A sublime, charismatic wine from Sonoma
By W. Peter Hoyne
Intense varietal: Tne 2010 Patz & Hall Pinot Noir comes from grapes grown in the Pacific coastline wine-growing region of Sonoma. The character of this fruit is dark and intense in nature but still charismatic. | Larry Ruehl~Sun-Times Media
- A 'Napa-esque' style of Cabernet Sauvignon
- Fusion of three grapes balances this Australian wine
- Summer values from Argentina
- Napa Valley Cab young but drinkable
- A subtle red from southern France
- A new appreciation for Rose wines
- A blend of top-line vineyards combines for a quality Chardonnay
- Affordable wine from pre-eminent growing region
- High praise heaped on this Pinot Grigio
- A Garnacha with roots in the 12th century
- A Pinot with plenty of personality
- Spanish wine features a world blend
- 'Super' fruit-driven wine finds loyalists
- Pure wine with enormous flavors
So much has been written about Pinot Noir for decades because of a fascination by winemakers to master this challenging varietal. Pinot Noir was translated to mean “Pine Black” by the French and it remains as one of the oldest known grape varietals. In some form it existed back in the middle ages and has undergone decades of mutations with hundreds of clones in existence today. It is a fragile scrawny small vine that is susceptible to excessive heat, rot, diseases and pests while thriving in cool climates where other grapes might not even reach maturity. It can be harsh and unforgiving while only achieving greatness a few times in a decade in some regions. At its pinnacle it can be the most sublime and memorable wine you may ever experience.
Its origin and history is synonymous with the “Golden Slope” Cote d’Or region of Burgundy, just southeast of Paris and north of the town of Dijon. Within these limestone and gravely soils famous names such as Vosne-Romanee, Clos du Vougeot and others have derived, yet this remains a fraction of the amount of Pinot Noir that is grown throughout the world. In North America there are distinct stylistic differences and flavor profiles between each appellation such as Willamette Valley in Oregon and Russian River Valley, Carneros, Santa Lucia Highlands, Santa Rita Hills, Sonoma Coast and Anderson Valley in California. The fog driven maritime influence and soils of these coastal regions favor the development of unique floral aromatics and a youthful complexity to the wines. Pinot Noirs can be very expressive with earthy, mushroom and gamey overtones to concentrated, savory red fruit-driven personalities.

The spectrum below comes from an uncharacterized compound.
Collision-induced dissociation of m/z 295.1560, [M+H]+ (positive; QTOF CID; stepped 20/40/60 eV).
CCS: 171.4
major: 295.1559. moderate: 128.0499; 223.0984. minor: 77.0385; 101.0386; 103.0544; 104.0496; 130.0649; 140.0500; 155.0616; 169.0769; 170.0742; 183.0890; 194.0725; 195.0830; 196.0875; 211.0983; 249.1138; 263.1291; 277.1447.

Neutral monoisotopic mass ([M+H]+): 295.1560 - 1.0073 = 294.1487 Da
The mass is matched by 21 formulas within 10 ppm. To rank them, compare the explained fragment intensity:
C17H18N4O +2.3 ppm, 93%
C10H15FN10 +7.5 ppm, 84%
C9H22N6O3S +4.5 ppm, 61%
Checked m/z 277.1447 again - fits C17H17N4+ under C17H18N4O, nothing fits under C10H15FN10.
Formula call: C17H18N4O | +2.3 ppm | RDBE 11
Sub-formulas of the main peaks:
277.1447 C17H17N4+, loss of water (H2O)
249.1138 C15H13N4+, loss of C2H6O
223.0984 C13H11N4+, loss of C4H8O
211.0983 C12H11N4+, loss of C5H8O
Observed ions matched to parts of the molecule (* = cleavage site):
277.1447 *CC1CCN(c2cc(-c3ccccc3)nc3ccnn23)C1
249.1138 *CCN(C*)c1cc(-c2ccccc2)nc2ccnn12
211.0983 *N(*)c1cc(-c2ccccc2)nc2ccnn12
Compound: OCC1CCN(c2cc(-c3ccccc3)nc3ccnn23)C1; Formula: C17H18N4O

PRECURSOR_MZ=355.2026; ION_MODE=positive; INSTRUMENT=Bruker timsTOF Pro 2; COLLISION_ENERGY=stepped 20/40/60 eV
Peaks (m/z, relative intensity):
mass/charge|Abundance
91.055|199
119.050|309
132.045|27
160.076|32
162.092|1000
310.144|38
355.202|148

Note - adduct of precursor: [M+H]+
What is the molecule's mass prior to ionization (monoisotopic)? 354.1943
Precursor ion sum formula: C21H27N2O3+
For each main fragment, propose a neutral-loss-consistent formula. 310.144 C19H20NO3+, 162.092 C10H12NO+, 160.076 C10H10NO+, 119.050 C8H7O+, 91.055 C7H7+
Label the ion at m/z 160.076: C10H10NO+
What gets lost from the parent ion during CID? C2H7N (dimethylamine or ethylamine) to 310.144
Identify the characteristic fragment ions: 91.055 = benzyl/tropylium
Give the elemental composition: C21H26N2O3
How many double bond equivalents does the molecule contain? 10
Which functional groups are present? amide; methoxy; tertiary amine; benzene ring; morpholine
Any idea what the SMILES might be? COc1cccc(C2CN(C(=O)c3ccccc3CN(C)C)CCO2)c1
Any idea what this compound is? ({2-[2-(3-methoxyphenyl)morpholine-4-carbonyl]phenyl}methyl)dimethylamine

The early friendship of Don Patz and James Hall developed into a synergy for creating a portfolio of expressive Pinot Noir and Chardonnay from California. The 2010 Patz & Hall Sonoma Coast Pinot Noir is sourced from the Pacific coastline wine-growing region of Sonoma stretching from San Pablo Bay to Mendocino. The character of this fruit is dark and intense in nature but still charismatic. There are violets with faint notes of truffle inside a medium-dark frame. Vibrant spices, hard candy and dark cherries are held together nicely with delicious purity and tapered acidity that make this a Pinot Noir with substance from start to finish.
Suggested Retail: $ 29.99
W. Peter Hoyne has been a wine journalist for over 20 years, covering stories of national and international significance. While his professional relationships in the wine industry have allowed him to share a unique perspective of wine, he is also intrigued by the culinary aspect and harmony that exist between wine and food. As a wine advocate, he is committed to consumer education and is focused on upcoming trends and American wine-buying habits.